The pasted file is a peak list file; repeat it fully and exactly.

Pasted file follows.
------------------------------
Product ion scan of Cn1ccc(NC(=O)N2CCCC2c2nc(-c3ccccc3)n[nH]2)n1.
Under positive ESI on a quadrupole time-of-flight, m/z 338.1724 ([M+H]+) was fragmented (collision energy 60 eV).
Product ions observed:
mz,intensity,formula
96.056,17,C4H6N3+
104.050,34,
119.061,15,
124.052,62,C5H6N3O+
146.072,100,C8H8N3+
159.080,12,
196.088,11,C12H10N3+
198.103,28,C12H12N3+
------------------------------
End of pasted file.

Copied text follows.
Product ion scan of Cn1ccc(NC(=O)N2CCCC2c2nc(-c3ccccc3)n[nH]2)n1.
Under positive ESI on a quadrupole time-of-flight, m/z 338.1724 ([M+H]+) was fragmented (collision energy 60 eV).
Product ions observed:
mz,intensity,formula
96.056,17,C4H6N3+
104.050,34,
119.061,15,
124.052,62,C5H6N3O+
146.072,100,C8H8N3+
159.080,12,
196.088,11,C12H10N3+
198.103,28,C12H12N3+